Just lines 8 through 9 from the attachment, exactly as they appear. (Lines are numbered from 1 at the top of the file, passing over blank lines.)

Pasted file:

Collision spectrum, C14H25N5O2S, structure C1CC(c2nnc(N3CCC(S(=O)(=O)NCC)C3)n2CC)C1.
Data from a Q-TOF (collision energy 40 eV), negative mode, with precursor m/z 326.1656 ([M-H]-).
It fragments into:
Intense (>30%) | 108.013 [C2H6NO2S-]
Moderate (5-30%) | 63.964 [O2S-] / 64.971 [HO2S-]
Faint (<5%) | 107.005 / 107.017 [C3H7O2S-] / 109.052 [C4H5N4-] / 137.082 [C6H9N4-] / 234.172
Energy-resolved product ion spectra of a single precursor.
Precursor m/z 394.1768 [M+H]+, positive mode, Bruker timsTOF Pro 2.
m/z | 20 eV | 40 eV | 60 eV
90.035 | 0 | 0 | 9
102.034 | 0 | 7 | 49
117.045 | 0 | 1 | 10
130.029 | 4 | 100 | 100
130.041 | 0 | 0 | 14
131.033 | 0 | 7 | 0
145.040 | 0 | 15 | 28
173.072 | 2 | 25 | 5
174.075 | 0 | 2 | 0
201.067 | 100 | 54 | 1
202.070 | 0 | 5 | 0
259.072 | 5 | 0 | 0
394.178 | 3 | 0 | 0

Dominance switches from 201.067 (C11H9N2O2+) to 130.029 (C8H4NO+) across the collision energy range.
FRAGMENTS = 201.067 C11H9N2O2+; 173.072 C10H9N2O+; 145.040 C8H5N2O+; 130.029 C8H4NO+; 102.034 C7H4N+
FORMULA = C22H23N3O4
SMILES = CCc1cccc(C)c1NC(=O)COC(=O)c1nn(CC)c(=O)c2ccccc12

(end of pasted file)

Precursor m/z 394.1768 [M+H]+, positive mode, Bruker timsTOF Pro 2.
m/z | 20 eV | 40 eV | 60 eV